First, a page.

A single free flow urine sample was collected from the patient and submitted to the UCT/NHLS laboratory (Red Cross Children's Hospital, Cape Town) for organic acid analysis by gas chromatography-mass spectrometry (GC-MS) as previously described (Van der Watt et al. 2010). Urine from a clinically normal five-year-old female entire Doberman bitch was used as a control. The organic acid spectrum from the patient revealed significant lactic aciduria and a large 2-hydroxyglutaric acid component (quantified at 360 mmol/mol creatinine). 2-Hydroxyglutaric acid was not detected in the control canine urine (Figure 1). The patient's urine organic acid profile was highly suggestive of L2-HGAU, as previously reported in SBTs (Abramson et al. 2003).



EDTA blood was submitted to Inqaba Biotec (Hatfield, Pretoria, South Africa) to determine whether the causative mutation was present. DNA was extracted and followed with a polymerase chain reaction (PCR) to amplify the gene of interest. The causative mutation is known to be in exon 10 of chromosome 8 in SBT and consists of two single-nucleotide substitutions separated by a single T nucleotide (c[1297TRC; 1299cRt]). This results in the substitution of two adjacent amino acids: proline replaces leucine at position 433 and tyrosine replaces histidine at position 434 (Penderis et al. 2007). An ABI PRISM 3130 Genetic Analyzer was used to determine the nucleotide sequences in the amplicons. The dog was shown to be homozygous for the dicodon mutation in L2-HGDH (Figure 2).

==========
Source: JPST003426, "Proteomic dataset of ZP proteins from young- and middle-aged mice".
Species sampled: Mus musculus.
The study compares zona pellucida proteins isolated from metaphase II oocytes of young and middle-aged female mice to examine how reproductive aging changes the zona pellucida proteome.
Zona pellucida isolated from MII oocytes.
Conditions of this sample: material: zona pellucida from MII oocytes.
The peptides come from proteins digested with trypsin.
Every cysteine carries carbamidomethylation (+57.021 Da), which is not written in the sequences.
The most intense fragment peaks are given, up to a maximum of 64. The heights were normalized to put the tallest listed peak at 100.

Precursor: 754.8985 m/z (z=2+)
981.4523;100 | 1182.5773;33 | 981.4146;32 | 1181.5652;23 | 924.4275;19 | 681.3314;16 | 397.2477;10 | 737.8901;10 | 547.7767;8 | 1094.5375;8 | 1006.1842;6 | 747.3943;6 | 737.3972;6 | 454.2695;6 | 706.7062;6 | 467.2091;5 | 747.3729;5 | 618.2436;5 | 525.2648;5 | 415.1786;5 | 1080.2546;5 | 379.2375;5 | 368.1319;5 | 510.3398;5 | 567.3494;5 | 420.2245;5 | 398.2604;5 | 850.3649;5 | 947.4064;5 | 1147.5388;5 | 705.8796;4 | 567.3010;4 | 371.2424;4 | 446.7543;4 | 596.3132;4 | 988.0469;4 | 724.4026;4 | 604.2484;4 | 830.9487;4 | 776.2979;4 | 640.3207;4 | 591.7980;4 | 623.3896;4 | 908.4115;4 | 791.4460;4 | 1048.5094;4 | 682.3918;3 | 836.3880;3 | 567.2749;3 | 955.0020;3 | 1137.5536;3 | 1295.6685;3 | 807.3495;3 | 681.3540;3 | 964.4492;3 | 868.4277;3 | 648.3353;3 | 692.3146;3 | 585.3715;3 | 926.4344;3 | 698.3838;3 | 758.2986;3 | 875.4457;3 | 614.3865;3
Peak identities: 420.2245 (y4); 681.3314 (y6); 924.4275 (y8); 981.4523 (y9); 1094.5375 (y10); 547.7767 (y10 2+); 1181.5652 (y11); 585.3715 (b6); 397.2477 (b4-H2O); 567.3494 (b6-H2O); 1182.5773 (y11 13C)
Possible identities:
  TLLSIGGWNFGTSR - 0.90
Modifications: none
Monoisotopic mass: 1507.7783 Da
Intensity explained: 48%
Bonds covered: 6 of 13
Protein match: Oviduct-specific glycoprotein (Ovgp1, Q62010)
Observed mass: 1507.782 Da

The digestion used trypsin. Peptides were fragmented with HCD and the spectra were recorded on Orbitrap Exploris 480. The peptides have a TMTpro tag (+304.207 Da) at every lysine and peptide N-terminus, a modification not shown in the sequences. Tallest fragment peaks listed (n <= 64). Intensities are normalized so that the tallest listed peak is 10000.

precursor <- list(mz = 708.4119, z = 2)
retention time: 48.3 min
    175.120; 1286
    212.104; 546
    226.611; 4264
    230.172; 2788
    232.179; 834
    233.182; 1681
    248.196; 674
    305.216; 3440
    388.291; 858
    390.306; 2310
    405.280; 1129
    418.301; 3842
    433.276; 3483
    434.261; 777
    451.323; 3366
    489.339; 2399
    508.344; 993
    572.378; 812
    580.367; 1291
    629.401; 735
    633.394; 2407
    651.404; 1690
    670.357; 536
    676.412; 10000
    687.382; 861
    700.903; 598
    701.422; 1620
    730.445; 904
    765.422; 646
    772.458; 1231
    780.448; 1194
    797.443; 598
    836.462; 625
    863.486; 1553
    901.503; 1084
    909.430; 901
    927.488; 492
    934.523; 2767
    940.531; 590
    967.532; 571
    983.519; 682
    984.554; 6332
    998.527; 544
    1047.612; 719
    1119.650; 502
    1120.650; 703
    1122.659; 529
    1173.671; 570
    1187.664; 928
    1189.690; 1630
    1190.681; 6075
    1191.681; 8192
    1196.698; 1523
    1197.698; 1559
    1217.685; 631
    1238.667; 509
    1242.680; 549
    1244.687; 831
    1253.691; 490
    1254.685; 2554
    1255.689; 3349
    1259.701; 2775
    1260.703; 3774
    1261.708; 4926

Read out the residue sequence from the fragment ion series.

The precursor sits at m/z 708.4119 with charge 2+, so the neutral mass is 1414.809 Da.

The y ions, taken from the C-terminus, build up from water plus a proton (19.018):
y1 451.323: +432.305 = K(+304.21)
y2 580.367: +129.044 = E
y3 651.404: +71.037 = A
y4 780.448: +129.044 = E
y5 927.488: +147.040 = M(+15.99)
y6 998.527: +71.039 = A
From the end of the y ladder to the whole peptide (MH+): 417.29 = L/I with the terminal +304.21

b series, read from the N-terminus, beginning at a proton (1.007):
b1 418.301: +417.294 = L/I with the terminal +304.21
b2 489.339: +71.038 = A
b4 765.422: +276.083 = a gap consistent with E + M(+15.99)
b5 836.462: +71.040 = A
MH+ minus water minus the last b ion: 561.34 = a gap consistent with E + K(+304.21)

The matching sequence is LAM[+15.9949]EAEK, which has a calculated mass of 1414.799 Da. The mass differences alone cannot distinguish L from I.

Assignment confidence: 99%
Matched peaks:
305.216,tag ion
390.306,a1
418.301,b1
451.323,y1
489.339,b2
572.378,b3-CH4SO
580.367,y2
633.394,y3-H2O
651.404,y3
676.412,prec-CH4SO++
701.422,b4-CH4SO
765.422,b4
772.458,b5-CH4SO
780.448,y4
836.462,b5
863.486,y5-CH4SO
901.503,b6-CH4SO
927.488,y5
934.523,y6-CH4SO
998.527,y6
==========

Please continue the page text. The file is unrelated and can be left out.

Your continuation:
The patient was maintained on low doses of phenobarbitone (30 mg in the morning and 45 mg in the evening; serum phenobarbitone 49.8 µmol/L - therapeutic range 43 µmol/L -172 µmol/L) until she was relocated with her owners. On the three occasions when the first author observed the patient in the three months after her initial diagnosis she still appeared mildly dazed. The dose was reduced to 15 mg in the morning and 30 mg in the evening at some stage, at the recommendation of another veterinarian. Supplementation with 100 mg riboflavin daily started immediately after diagnosis. Her owners considered her back to normal and no further severe episodes were observed for the remainder of her life. She was treated with both medications until she ruptured bilateral cruciate ligaments, prompting euthanasia 16 months after diagnosis.



This is the first report of L2-HGAU in SBT in South Africa. Samples from 200 South African SBT were submitted to Inqaba Biotec, a commercial laboratory, for determination of the dogs' L2-HGDH status between 2009 and 2012. The laboratory detected 46 heterozygotes (23%) and four (2%) affected dogs (H. van der Zwan [Inqaba Biotec] pers. comm., 04 Dec. 2012). This confirms that the mutation is present in the South African SBT population and dogs showing clinical signs of L2-HGAU are likely to be presented periodically to veterinarians.